beautiful-havaneseHello! I’m Romeo—a 7-year-old male Havanese. I live with my sister Juliet—a 6-year-old Havanese. (By the way, we’re not actually brother and sister, but we are related. My father is Juliet’s grandfather, which makes me her uncle, right?)

I’m writing this article because I have the most education—having attended PetSmart Puppy College when I was 5 months old. Poor Juliet never had formal schooling.

Although Juliet and I are similar in many ways, we also have distinct personalities, likes, and dislikes.

havanese-toyFor example, although we both love to play, Juliet prefers chasing, shaking, and defluffing squeaky dog toys. She loves her toys—even taking them upstairs to bed with her at night! I prefer to chase a laser. (Yes … I know, most people think cats chase lasers, but some dogs like it too!)

Juliet and I love playing together. We enjoy wrestling, which usually gets Juliet riled up. She ends up running flat out around the couch five or six times. Because I’m more mature, I don’t do “zoomies”—although I halfheartedly try to catch her when she speeds by.

We both love shredding tissues. I’ve been known to look for them in trash cans. We also know that Daddy keeps a tissue in his pockets. If we see his pants on the floor, we’ll dig around until we find the tissue.

We love walks!

We both enjoy walks, but one walk a day is enough for us. It is also enough for Mommy because our walks can take a long time. We like to sniff and pee on every fire hydrant and mailbox post in our neighborhood—and there are lots! Mommy sometimes gets frustrated with how often we want to stop to sniff or explore.

Walks also take a long time because we are popular with the kids in the neighborhood. All the kids want to pet and play with us. Juliet is patient and kind with children. She lets them pet her and enjoys the attention. However, I’m more high-strung—the large groups of loud, unpredictable kids make me nervous and growly. I hide behind Mommy for protection.

Both of us love treats (especially those involving meat) and will beg for food from Mommy and Daddy. I’m more motivated by food than Juliet, but she’ll beg aggressively if it is something she really likes—like beef brisket! To beg for food, I stand on my hind legs and turn in a circle. Juliet isn’t as good at balancing as I am, so sometimes she stands up behind me. It looks like we’re in a conga line!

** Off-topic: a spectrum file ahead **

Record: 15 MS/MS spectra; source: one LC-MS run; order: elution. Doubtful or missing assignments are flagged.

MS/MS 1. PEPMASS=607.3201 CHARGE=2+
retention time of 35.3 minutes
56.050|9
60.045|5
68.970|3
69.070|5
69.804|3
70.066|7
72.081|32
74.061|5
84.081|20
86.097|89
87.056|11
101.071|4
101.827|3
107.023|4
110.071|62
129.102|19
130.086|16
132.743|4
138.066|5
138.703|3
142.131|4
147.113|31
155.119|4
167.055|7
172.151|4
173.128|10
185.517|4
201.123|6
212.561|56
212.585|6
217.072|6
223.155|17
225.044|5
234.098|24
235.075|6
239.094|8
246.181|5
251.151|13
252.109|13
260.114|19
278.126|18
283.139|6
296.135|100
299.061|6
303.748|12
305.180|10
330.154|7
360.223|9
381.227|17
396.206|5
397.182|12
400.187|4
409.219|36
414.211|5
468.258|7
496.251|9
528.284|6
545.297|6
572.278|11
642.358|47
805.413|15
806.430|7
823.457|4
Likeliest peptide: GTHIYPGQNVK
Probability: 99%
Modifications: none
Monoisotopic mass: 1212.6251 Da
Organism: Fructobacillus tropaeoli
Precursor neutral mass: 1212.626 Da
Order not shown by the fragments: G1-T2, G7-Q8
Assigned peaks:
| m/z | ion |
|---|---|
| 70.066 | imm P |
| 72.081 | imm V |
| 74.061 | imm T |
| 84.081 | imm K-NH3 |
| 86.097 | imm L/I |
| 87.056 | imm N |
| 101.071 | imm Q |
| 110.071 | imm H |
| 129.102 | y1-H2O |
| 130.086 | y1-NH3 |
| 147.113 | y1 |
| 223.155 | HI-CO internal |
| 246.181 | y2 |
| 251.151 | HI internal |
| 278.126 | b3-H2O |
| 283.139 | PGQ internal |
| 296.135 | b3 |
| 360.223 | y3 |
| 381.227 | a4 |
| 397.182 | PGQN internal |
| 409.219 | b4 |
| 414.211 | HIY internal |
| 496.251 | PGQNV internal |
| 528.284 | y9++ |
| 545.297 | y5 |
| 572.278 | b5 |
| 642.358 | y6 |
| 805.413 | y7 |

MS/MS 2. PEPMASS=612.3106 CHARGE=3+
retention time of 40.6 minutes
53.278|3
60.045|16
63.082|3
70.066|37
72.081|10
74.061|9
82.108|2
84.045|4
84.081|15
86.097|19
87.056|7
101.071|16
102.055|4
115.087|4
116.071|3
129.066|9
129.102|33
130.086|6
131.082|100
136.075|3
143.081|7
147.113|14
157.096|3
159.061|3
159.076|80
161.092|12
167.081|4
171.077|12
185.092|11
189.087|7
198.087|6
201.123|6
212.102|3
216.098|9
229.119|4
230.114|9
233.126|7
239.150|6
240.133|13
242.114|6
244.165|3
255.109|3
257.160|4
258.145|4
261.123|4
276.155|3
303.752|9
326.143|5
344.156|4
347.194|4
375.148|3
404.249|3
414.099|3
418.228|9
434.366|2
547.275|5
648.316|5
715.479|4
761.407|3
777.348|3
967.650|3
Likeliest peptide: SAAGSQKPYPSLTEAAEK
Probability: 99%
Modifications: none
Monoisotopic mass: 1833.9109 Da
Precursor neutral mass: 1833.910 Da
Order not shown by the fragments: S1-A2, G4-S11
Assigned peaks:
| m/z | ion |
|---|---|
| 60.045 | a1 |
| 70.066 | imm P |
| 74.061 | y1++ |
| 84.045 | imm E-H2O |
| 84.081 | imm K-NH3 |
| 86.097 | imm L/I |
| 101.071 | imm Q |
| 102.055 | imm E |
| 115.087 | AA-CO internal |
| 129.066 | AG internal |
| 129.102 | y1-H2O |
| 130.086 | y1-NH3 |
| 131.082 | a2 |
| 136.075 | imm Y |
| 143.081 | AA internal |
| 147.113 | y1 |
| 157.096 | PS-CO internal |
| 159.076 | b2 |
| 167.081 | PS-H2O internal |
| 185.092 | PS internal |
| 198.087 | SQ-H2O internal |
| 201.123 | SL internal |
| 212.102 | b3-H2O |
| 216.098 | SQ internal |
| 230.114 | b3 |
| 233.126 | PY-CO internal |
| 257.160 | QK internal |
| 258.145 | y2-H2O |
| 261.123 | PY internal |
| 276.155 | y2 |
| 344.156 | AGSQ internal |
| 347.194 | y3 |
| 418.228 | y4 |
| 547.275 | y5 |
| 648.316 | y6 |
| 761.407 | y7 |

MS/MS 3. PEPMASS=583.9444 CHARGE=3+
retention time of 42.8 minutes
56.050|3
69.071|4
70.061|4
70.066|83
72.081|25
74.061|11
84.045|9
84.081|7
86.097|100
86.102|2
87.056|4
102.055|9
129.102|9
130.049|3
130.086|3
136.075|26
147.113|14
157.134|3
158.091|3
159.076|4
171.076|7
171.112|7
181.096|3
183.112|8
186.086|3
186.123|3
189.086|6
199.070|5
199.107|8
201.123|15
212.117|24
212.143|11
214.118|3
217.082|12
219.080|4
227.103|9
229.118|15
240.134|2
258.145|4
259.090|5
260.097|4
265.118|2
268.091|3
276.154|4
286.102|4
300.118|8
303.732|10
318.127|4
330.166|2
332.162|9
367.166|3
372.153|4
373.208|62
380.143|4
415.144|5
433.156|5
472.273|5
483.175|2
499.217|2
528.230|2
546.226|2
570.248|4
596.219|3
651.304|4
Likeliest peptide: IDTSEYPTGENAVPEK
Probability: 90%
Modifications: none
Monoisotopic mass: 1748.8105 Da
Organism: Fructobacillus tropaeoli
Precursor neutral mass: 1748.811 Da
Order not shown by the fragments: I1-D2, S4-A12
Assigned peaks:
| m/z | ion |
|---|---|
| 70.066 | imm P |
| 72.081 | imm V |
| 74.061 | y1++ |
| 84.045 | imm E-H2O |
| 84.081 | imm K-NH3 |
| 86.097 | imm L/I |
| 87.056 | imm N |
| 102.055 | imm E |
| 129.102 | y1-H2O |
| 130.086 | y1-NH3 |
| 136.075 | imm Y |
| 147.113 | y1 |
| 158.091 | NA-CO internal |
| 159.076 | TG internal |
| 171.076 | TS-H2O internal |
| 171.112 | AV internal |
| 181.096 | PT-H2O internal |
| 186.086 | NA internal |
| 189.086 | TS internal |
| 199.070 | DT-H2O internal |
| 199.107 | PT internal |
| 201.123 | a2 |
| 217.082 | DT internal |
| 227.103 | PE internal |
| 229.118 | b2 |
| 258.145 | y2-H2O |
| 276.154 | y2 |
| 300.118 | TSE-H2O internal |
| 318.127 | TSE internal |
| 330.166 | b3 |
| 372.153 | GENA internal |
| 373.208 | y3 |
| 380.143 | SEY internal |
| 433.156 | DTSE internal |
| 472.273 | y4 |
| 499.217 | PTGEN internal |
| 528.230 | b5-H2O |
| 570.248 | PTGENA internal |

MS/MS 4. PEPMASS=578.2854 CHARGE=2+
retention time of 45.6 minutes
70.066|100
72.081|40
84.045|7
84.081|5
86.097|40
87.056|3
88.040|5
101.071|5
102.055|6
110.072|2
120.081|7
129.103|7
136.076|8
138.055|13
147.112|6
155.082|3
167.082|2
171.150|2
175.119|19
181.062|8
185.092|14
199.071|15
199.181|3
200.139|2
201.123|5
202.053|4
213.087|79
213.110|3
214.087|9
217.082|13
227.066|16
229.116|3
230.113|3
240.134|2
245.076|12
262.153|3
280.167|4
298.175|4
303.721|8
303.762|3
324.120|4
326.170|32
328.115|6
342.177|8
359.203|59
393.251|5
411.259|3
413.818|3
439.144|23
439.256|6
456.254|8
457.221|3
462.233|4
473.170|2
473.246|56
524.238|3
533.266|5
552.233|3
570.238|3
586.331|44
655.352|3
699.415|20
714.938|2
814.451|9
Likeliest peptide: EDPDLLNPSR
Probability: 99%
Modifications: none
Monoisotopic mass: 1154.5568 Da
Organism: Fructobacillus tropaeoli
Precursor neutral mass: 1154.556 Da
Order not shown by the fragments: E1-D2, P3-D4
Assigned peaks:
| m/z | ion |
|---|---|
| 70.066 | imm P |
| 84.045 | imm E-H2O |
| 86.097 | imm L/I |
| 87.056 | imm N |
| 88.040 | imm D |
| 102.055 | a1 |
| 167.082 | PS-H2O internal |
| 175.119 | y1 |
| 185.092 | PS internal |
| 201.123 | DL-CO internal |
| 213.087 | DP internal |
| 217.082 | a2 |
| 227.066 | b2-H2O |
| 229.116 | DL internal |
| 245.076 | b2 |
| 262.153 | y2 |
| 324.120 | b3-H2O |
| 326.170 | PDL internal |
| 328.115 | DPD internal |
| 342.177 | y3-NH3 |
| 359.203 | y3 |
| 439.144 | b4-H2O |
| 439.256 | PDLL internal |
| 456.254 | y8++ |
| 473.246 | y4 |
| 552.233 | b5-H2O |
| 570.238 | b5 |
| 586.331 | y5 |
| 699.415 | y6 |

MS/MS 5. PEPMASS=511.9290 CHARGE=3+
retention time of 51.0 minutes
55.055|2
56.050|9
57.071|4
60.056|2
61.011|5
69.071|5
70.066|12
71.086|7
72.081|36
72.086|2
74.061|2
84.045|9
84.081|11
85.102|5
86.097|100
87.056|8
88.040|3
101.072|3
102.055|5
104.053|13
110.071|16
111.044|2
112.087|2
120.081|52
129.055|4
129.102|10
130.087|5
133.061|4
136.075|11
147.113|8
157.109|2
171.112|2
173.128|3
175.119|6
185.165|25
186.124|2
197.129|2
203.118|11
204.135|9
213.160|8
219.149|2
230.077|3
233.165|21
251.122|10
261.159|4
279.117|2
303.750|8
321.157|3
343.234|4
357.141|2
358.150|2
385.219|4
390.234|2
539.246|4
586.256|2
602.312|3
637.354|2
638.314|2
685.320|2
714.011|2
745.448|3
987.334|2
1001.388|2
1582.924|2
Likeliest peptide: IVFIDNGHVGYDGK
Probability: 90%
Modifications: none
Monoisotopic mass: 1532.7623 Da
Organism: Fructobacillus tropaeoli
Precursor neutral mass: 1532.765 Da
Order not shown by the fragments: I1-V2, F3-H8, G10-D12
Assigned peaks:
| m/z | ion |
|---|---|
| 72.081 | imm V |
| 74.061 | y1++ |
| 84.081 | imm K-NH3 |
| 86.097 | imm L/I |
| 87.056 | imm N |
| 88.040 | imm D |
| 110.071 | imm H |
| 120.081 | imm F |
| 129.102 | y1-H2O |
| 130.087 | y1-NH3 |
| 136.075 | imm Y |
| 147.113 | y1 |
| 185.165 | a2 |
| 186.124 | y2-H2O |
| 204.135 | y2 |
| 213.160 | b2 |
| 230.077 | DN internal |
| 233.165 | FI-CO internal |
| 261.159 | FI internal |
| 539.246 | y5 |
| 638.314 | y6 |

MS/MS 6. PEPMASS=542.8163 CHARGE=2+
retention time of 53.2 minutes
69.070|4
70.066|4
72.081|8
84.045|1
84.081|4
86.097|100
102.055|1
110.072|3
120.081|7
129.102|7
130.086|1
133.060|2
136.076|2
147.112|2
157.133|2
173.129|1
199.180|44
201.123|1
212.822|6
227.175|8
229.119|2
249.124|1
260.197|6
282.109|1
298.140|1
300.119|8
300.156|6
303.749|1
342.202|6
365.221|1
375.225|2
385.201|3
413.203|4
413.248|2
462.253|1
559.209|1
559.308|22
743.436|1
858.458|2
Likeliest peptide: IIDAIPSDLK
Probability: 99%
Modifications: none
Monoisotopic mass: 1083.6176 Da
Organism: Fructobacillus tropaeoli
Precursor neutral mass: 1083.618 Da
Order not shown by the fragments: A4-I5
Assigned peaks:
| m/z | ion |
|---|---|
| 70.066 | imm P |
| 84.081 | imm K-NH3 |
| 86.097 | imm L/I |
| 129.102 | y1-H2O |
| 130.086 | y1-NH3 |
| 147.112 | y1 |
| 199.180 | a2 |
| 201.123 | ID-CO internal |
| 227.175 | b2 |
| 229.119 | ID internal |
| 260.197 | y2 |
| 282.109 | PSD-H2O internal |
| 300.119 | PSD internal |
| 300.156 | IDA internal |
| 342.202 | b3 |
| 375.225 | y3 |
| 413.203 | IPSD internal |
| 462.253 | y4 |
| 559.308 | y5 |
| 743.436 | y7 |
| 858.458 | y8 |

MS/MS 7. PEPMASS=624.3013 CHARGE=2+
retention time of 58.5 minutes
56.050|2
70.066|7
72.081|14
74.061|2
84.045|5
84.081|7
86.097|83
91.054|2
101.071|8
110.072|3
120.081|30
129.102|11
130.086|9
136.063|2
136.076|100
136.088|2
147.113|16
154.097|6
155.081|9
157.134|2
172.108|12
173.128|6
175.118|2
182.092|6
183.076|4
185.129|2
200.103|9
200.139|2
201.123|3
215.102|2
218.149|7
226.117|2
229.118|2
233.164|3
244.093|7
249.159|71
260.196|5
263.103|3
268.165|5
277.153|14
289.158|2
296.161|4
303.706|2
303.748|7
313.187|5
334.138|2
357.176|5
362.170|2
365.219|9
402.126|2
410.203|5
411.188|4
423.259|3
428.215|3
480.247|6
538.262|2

We know all the sounds that mean food—the crinkle of our treat bag, the opening of the refrigerator meat drawer, a tuna fish can being opened. I like to hang out in the kitchen when food is being prepared. If Daddy is grilling, I accompany him back and forth to the Meat Machine.

Here is a story that demonstrates how smart and observant I am. One time, Mommy went through a crepe making phase. However, Mommy isn’t always the best cook, and she often set off the smoke detector while making crepes. We don’t like the smoke detector because it hurts our ears. Juliet will evacuate the house, and I run to Daddy for protection. Well, after a few times of Mommy making the crepes and setting off the fire detector, I learned that Mommy always used the same bowl for making crepes. So, whenever I saw that bowl come out, I would run to Daddy for protection—even before the smoke detector went off!

We are velcro dogs!

In addition to food, we love Mommy. She is our favorite person in the whole world! Luckily for us, she is home with us almost all the time. We love having her nearby. One of us is always keeping an eye on her. If she goes upstairs, then we go upstairs. If she goes to the bathroom, then we go to the bathroom. If she goes in the backyard, then we go in the backyard.

havanese-playingAlthough we’re both Velcro dogs, Juliet is less dependent on Mommy than me. In fact, Juliet was adopted because they thought that bringing her into the house would lessen my obsession with Mommy. It didn’t work though! I still follow Mommy around, and Juliet follows me. It is like a little parade.

I get upset when Mommy leaves the house. I watch and wait for her to return. One time, Mommy and Daddy went away overnight, and we had babysitters come to our house. I stayed up all night looking out the front window waiting for Mommy to come back. It was a long night!

We don’t like being home alone. If our people are gone, we sit by the window and wait for them to come back.

Speaking of windows, we love looking out the windows from the top of the couch—even when Mommy is home. We monitor the front of the house and alert Mommy to Important Things. We let her know what we’re seeing with our three Barking Alert Levels.

Level One is a low growling that indicates we don’t like something, usually someone walking by the house. Level Two is regular barking, like when the mail lady comes up to the porch with a package. Level Three is non-stop, loud barking and pawing at the window, like when we see other dogs, cats, bunnies, squirrels, chipmunks, or plastic bags blowing in the yard. Level Three barking continues until the threat is gone or we lose our Window Privileges.